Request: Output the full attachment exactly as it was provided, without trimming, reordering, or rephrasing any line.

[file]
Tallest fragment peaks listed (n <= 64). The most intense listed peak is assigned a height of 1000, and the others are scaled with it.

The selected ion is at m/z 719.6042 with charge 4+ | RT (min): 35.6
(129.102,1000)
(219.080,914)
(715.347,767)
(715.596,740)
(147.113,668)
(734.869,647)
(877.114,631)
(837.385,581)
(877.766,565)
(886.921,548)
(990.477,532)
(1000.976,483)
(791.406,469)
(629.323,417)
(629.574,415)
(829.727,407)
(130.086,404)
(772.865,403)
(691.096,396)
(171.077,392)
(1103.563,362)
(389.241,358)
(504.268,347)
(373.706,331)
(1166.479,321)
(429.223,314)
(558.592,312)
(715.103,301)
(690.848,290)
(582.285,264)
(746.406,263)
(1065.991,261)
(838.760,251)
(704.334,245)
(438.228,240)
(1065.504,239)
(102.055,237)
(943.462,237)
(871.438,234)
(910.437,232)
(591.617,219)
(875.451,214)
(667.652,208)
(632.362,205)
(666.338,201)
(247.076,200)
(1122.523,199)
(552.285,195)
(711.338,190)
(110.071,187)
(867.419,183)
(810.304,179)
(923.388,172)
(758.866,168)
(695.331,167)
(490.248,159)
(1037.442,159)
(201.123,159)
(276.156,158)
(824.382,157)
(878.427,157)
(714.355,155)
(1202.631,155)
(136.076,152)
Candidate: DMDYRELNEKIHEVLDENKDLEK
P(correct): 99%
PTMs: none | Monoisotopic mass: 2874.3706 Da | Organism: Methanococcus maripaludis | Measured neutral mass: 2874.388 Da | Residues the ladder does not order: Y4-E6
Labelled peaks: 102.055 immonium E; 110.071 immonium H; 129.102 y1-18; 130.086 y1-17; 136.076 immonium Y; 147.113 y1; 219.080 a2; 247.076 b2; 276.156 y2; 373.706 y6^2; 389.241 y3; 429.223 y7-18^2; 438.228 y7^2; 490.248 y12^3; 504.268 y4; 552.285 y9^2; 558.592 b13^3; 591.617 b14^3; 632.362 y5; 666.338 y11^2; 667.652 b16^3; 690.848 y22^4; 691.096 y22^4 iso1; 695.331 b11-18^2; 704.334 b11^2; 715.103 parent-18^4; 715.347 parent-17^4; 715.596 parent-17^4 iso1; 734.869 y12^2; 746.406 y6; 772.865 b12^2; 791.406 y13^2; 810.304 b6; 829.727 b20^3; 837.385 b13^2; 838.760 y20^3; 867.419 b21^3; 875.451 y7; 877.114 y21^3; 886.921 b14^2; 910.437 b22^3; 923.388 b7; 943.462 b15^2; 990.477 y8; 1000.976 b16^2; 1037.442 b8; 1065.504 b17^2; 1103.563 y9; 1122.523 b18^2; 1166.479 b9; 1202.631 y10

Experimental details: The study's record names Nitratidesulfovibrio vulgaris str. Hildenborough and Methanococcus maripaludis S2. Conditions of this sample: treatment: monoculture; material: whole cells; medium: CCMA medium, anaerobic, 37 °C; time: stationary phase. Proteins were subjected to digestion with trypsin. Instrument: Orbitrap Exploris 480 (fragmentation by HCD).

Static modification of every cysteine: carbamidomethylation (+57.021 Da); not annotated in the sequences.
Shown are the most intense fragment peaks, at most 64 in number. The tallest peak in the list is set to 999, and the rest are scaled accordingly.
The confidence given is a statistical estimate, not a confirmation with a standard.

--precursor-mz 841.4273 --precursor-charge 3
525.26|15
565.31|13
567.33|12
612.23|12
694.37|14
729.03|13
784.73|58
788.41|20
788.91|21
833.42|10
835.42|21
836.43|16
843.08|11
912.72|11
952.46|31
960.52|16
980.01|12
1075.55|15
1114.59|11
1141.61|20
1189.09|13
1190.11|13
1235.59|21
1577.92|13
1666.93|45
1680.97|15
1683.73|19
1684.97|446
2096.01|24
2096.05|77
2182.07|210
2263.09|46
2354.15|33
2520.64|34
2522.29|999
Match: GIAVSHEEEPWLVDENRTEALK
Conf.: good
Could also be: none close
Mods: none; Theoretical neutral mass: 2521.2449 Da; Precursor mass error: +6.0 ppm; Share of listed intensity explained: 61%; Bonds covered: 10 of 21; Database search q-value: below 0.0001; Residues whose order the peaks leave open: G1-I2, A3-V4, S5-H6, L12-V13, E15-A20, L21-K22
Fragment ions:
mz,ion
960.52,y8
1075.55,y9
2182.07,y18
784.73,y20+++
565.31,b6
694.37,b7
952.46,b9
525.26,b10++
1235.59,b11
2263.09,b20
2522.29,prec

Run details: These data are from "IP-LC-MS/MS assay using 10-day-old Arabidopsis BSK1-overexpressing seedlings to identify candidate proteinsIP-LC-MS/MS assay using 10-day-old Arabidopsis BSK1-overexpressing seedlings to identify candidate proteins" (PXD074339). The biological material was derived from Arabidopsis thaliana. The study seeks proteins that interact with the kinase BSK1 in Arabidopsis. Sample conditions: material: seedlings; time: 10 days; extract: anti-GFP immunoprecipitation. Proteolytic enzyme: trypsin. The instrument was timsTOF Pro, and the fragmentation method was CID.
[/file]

Tallest fragment peaks listed (n <= 64). The most intense listed peak is assigned a height of 1000, and the others are scaled with it.

The selected ion is at m/z 719.6042 with charge 4+ | RT (min): 35.6
(129.102,1000)
(219.080,914)
(715.347,767)
(715.596,740)
(147.113,668)
(734.869,647)
(877.114,631)
(837.385,581)
(877.766,565)
(886.921,548)
(990.477,532)
(1000.976,483)
(791.406,469)
(629.323,417)
(629.574,415)
(829.727,407)
(130.086,404)
(772.865,403)
(691.096,396)
(171.077,392)
(1103.563,362)
(389.241,358)
(504.268,347)
(373.706,331)
(1166.479,321)
(429.223,314)
(558.592,312)
(715.103,301)
(690.848,290)
(582.285,264)
(746.406,263)
(1065.991,261)
(838.760,251)
(704.334,245)
(438.228,240)
(1065.504,239)
(102.055,237)
(943.462,237)
(871.438,234)
(910.437,232)
(591.617,219)
(875.451,214)
(667.652,208)
(632.362,205)
(666.338,201)
(247.076,200)
(1122.523,199)
(552.285,195)
(711.338,190)
(110.071,187)
(867.419,183)
(810.304,179)
(923.388,172)
(758.866,168)
(695.331,167)
(490.248,159)
(1037.442,159)
(201.123,159)
(276.156,158)
(824.382,157)
(878.427,157)
(714.355,155)
(1202.631,155)
(136.076,152)
Candidate: DMDYRELNEKIHEVLDENKDLEK
P(correct): 99%
PTMs: none | Monoisotopic mass: 2874.3706 Da | Organism: Methanococcus maripaludis | Measured neutral mass: 2874.388 Da | Residues the ladder does not order: Y4-E6
Labelled peaks: 102.055 immonium E; 110.071 immonium H; 129.102 y1-18; 130.086 y1-17; 136.076 immonium Y; 147.113 y1; 219.080 a2; 247.076 b2; 276.156 y2; 373.706 y6^2; 389.241 y3; 429.223 y7-18^2; 438.228 y7^2; 490.248 y12^3; 504.268 y4; 552.285 y9^2; 558.592 b13^3; 591.617 b14^3; 632.362 y5; 666.338 y11^2; 667.652 b16^3; 690.848 y22^4; 691.096 y22^4 iso1; 695.331 b11-18^2; 704.334 b11^2; 715.103 parent-18^4; 715.347 parent-17^4; 715.596 parent-17^4 iso1; 734.869 y12^2; 746.406 y6; 772.865 b12^2; 791.406 y13^2; 810.304 b6; 829.727 b20^3; 837.385 b13^2; 838.760 y20^3; 867.419 b21^3; 875.451 y7; 877.114 y21^3; 886.921 b14^2; 910.437 b22^3; 923.388 b7; 943.462 b15^2; 990.477 y8; 1000.976 b16^2; 1037.442 b8; 1065.504 b17^2; 1103.563 y9; 1122.523 b18^2; 1166.479 b9; 1202.631 y10

Experimental details: The study's record names Nitratidesulfovibrio vulgaris str. Hildenborough and Methanococcus maripaludis S2. Conditions of this sample: treatment: monoculture; material: whole cells; medium: CCMA medium, anaerobic, 37 °C; time: stationary phase. Proteins were subjected to digestion with trypsin. Instrument: Orbitrap Exploris 480 (fragmentation by HCD).

Static modification of every cysteine: carbamidomethylation (+57.021 Da); not annotated in the sequences.
Shown are the most intense fragment peaks, at most 64 in number. The tallest peak in the list is set to 999, and the rest are scaled accordingly.
The confidence given is a statistical estimate, not a confirmation with a standard.

--precursor-mz 841.4273 --precursor-charge 3
525.26|15
565.31|13
567.33|12
612.23|12
694.37|14
729.03|13
784.73|58
788.41|20
788.91|21
833.42|10
835.42|21
836.43|16
843.08|11
912.72|11
952.46|31
960.52|16
980.01|12
1075.55|15
1114.59|11
1141.61|20
1189.09|13
1190.11|13
1235.59|21
1577.92|13
1666.93|45
1680.97|15
1683.73|19
1684.97|446
2096.01|24
2096.05|77
2182.07|210
2263.09|46
2354.15|33
2520.64|34
2522.29|999
Match: GIAVSHEEEPWLVDENRTEALK
Conf.: good
Could also be: none close
Mods: none; Theoretical neutral mass: 2521.2449 Da; Precursor mass error: +6.0 ppm; Share of listed intensity explained: 61%; Bonds covered: 10 of 21; Database search q-value: below 0.0001; Residues whose order the peaks leave open: G1-I2, A3-V4, S5-H6, L12-V13, E15-A20, L21-K22
Fragment ions:
mz,ion
960.52,y8
1075.55,y9
2182.07,y18
784.73,y20+++
565.31,b6
694.37,b7
952.46,b9
525.26,b10++
1235.59,b11
2263.09,b20
2522.29,prec

Run details: These data are from "IP-LC-MS/MS assay using 10-day-old Arabidopsis BSK1-overexpressing seedlings to identify candidate proteinsIP-LC-MS/MS assay using 10-day-old Arabidopsis BSK1-overexpressing seedlings to identify candidate proteins" (PXD074339). The biological material was derived from Arabidopsis thaliana. The study seeks proteins that interact with the kinase BSK1 in Arabidopsis. Sample conditions: material: seedlings; time: 10 days; extract: anti-GFP immunoprecipitation. Proteolytic enzyme: trypsin. The instrument was timsTOF Pro, and the fragmentation method was CID.